Previous studies have shown that traditional (offline) types of crime concentrate strongly within offenders, as a small group of chronic offenders is responsible for the majority of offenses. The rest of the offenders tend to have a short criminal career in which they only commit a few crimes often during adolescence or early adulthood. Whether cyber offenders follow similar offending patterns remained unknown because of a lack of longitudinal panel studies that measure self-reported involvement in cybercrime and the low number of convictions in judicial data.
In three recent publications, NSCR researchers used unique data from the archive of web defacements ‘Zone-H’. During a web defacement, hacking techniques are used to change the content of an active website to a set of images, text, and sound files selected by the attacker. Zone-H provides an outlet for hackers who engage in web defacements to publicly report websites that they have defaced. When reporting to Zone-H, hackers are asked to provide a hacker handle (i.e., an adopted online identity of the individual or group), which was used to identify which hackers or hacker groups were responsible for each web defacement.
NSCR researchers Steve van de Weijer and Rutger Leukfeldt collaborated with professor Thomas Holt from Michigan State University to examine the longitudinal offending patterns of 66,553 hackers who reported 2.7 million web defacement attacks to Zone-H, between January 2010 and March 2017. They identified six different groups with different offending patterns. A small group of high chronic offenders (2.9% of all web defacers) defaced websites at high rate throughout the research period and was responsible for more than two thirds (68.5%) of all defacements reported to Zone-H. This degree of concentration within chronic cyber offenders is even stronger than in most studies among traditional offenders. Moreover, most hackers only performed one or a few web defacements during a limited time period, which aligns with offending patterns that are observed among most traditional offenders.
The motivations, hacking methods, and selected targets were also compared between the six groups of web defacers with different offending patterns. This showed, for example, that the high chronic offenders relatively often defaced websites because they ‘want to be the best defacers’ and that they are less likely to deface homepages of websites compared to the other groups. In a related study, Van de Weijer, Leukfeldt, and Holt performed the same analyses among a sub sample of web defacements directed at Dutch websites (with a .nl extension), which led to similar results.
In a third study, NSCR researchers Asier Moneva, Rutger Leukfeldt, and Steve Van de Weijer, together with professor Fernando Miro from Miguel Hernandez University, used over 9 million records from Zone-H to examine patterns of repeat victimisation. They examined whether – in line with previous studies on repeat victimisation by traditional crime – high crime rates were the result of repeat victimisation; repeats tended to recur quickly; repeats were mainly caused by prolific offenders; and offenders repeatedly victimise previous targets. The results showed similarities and discrepancies between traditional offending and cyber offending. For example, data showed that repeated defacements accounted for about 7% of all hacks and contributed little to the annual variation in incidents. Nevertheless, some website domains were repeatedly targeted over the course of up to seven years, which reflects the importance of strengthening the cyber security measures after an initial incident.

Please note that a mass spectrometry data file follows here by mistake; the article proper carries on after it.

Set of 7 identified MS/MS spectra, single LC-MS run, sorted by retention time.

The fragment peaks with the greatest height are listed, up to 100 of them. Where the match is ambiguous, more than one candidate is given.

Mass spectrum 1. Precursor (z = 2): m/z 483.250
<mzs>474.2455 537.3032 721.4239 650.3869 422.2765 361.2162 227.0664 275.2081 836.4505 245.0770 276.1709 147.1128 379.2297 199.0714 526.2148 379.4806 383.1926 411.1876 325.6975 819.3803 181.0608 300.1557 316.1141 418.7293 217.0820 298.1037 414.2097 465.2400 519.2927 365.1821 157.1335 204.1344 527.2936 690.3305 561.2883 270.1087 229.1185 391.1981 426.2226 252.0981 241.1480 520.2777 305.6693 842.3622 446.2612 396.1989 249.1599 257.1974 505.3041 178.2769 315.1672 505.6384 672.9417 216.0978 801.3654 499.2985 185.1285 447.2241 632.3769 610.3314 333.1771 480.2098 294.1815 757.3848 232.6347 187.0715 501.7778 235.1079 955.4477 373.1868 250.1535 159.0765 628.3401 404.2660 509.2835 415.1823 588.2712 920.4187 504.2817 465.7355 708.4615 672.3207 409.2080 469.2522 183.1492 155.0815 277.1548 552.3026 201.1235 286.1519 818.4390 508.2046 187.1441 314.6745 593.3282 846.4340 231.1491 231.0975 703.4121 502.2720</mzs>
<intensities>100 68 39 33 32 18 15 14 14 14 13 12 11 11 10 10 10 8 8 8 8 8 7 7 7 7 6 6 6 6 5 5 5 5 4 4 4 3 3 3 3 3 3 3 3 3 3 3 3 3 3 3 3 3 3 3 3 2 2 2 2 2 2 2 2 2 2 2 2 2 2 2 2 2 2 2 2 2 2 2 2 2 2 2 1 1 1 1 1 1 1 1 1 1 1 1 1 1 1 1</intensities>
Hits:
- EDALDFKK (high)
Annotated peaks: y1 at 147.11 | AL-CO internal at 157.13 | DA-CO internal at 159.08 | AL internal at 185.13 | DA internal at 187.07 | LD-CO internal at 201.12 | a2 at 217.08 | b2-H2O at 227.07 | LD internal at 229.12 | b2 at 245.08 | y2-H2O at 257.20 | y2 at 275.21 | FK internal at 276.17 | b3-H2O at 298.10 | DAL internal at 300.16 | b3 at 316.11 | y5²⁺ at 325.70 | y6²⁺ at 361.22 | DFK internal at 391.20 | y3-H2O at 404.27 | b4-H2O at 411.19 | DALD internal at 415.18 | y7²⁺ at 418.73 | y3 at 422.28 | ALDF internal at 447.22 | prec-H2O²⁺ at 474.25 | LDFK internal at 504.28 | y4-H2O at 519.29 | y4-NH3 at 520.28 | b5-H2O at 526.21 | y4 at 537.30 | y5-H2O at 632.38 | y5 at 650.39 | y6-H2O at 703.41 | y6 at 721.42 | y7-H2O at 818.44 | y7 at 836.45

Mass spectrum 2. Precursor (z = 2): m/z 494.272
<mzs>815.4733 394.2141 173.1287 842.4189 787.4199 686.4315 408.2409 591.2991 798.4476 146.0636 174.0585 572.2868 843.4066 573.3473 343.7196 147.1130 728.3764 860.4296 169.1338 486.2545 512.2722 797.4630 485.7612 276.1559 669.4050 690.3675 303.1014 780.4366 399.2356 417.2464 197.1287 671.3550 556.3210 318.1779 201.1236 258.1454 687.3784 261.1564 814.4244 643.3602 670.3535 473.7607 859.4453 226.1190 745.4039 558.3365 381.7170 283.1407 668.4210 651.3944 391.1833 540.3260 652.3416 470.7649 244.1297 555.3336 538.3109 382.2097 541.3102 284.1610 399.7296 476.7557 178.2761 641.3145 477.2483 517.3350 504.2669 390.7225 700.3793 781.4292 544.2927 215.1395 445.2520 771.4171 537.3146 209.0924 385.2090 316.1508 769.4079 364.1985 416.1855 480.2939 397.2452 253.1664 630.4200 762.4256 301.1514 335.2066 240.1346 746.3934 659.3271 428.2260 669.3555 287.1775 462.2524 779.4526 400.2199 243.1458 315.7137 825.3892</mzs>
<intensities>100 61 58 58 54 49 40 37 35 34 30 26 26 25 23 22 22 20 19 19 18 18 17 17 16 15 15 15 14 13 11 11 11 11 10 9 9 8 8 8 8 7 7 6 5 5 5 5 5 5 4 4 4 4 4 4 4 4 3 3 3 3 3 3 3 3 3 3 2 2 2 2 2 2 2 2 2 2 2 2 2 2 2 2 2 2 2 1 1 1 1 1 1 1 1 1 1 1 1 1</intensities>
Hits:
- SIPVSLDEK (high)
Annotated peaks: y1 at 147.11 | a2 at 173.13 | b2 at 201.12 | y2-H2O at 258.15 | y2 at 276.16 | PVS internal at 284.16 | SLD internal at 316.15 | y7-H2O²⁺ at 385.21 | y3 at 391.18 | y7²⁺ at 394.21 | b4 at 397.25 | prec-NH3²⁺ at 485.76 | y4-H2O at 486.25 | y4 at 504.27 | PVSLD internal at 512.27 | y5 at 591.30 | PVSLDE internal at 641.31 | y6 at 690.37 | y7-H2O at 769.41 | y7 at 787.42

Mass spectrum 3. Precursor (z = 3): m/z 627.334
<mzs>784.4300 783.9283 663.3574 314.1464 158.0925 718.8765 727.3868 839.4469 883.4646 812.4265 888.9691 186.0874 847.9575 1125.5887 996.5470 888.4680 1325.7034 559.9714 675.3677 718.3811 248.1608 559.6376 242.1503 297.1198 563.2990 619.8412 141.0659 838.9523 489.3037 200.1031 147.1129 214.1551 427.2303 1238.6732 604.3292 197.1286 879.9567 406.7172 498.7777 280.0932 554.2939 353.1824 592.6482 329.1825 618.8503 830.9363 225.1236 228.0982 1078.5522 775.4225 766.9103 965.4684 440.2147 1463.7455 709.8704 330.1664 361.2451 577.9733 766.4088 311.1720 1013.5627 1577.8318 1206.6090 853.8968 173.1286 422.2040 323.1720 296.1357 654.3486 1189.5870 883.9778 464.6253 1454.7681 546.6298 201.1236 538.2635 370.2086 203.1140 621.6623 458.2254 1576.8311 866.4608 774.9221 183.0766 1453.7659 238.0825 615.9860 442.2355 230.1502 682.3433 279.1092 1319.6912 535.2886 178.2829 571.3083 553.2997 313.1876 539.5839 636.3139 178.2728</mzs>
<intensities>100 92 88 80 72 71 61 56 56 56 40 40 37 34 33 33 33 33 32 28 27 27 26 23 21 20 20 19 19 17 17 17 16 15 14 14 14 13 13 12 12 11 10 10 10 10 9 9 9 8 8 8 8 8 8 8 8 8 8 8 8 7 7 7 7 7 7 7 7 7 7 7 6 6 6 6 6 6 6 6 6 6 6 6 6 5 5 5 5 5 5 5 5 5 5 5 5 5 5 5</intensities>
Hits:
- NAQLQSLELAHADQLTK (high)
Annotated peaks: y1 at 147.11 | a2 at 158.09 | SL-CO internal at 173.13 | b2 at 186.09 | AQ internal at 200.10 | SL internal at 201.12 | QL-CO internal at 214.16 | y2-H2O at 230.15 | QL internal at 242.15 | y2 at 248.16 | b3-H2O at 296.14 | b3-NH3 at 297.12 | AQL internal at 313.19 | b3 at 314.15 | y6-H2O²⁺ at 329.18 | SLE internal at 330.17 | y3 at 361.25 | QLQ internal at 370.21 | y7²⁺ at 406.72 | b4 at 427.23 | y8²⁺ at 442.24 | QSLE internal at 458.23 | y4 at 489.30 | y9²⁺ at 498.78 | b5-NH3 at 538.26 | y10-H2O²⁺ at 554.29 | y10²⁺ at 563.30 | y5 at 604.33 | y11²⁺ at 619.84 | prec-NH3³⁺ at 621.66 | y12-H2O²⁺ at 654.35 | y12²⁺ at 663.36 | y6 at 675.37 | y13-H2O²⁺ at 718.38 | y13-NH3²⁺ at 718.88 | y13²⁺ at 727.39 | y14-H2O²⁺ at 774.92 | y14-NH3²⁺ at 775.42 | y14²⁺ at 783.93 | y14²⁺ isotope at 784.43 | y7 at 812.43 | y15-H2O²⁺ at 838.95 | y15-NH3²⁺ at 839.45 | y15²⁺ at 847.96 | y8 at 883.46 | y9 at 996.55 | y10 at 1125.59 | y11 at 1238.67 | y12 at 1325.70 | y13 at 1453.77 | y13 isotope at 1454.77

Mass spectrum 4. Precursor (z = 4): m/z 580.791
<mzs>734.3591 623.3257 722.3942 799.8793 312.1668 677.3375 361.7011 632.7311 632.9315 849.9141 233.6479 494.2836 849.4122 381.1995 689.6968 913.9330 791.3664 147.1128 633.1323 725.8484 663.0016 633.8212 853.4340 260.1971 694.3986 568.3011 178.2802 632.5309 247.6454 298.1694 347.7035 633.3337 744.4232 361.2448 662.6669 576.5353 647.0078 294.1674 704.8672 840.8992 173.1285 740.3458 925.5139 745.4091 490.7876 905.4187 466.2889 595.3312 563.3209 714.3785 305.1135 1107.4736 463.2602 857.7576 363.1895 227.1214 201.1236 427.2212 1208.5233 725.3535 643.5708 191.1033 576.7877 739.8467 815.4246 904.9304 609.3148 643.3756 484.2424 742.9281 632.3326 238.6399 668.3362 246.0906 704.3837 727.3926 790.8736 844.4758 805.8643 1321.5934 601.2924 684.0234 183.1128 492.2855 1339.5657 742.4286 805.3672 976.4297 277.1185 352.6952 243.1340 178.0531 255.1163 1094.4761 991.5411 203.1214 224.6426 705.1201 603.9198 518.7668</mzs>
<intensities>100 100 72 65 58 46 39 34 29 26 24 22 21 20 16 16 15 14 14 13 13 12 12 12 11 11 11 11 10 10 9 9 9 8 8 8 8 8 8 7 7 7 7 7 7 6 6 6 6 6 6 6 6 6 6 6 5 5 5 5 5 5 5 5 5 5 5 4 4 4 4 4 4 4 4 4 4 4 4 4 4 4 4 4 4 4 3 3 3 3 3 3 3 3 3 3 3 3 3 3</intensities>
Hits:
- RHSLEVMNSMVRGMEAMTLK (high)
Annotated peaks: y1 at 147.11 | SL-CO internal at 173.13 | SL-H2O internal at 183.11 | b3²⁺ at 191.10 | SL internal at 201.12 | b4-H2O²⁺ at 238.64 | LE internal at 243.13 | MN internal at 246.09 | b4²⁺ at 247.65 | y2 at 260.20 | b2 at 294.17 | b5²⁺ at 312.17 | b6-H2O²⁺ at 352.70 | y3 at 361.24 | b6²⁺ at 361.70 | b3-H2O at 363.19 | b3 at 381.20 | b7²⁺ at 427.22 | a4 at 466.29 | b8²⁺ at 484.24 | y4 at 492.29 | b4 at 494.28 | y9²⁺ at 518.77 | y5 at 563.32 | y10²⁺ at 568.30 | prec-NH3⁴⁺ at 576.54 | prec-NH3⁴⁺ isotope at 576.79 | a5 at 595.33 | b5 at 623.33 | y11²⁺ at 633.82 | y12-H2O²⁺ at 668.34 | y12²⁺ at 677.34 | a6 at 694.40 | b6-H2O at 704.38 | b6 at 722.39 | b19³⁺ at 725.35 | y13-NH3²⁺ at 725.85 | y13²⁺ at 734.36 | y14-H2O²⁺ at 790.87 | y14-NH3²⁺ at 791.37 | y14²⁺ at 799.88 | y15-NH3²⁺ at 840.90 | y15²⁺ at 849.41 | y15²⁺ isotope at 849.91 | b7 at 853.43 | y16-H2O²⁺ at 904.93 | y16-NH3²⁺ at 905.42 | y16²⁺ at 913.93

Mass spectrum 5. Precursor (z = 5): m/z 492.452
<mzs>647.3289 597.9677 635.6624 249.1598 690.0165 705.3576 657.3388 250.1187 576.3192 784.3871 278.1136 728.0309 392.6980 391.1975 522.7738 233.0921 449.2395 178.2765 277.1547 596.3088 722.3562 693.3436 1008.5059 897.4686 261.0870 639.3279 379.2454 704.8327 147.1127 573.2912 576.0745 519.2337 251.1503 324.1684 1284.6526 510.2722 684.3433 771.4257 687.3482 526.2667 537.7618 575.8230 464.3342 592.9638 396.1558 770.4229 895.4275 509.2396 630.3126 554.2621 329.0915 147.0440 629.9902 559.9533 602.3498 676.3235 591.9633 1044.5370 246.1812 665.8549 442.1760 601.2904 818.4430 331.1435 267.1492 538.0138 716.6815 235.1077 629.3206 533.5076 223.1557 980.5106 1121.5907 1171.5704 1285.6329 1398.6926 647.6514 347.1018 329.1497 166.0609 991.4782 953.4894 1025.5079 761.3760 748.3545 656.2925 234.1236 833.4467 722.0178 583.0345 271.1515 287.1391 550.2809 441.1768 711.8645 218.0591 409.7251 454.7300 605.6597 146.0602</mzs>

In line with the abovementioned studies, researchers found that most defacers carried out few attacks, but that few defacers carried out repeated attacks. In particular, 1% of the re-defacers committed about 58% of the repeats, and 50% of them committed about 98%. This is again a sign of a very high crime concentration among offenders. It should be noted though that defacers rarely targeted again the same websites that they had previously hacked – this only occurred in 0.3% of the time. In fact, only about 6% of repeats was due to the same offenders defacing the same websites repeatedly. For context, researchers point out that Zone-H data probably underestimate the share of repeats in website defacements. So, it is likely that actual figures are much higher.
These studies focus on the barely explored dimension of cyber offending using a unique data source. The results contribute to understanding how and why website defacements are concentrated in a few individuals and locations. Identifying the most prolific defacers and understanding their criminal patterns provides invaluable information for cybercrime prevention, especially given the economic, political, and reputational impact these attacks can cause. If a few cyber offenders commit the majority of attacks, focusing preventive resources on them can substantially reduce or mitigate the impact of their attacks.
Leukfeldt, R. & Holt, T. (2021). Cybercrime on the menu? Examining cafeteria-style offending among financially motivated cybercriminals. Computers in Human Behavior.
Van de Weijer, S., Leukfeldt, R. & Holt, T. (2021). Ontwikkelingstrajecten van hackers: een longitudinale studie naar defacements op Nederlandse websites. Tijdschrift voor Veiligheid.
Moneva, A., Leukfeldt, R., Van de Weijer, S. & Miró-Llinares, F. (2021). Repeat victimization by website defacement: An empirical test of premises from an environmental criminology perspective. Computers in Human Behavior.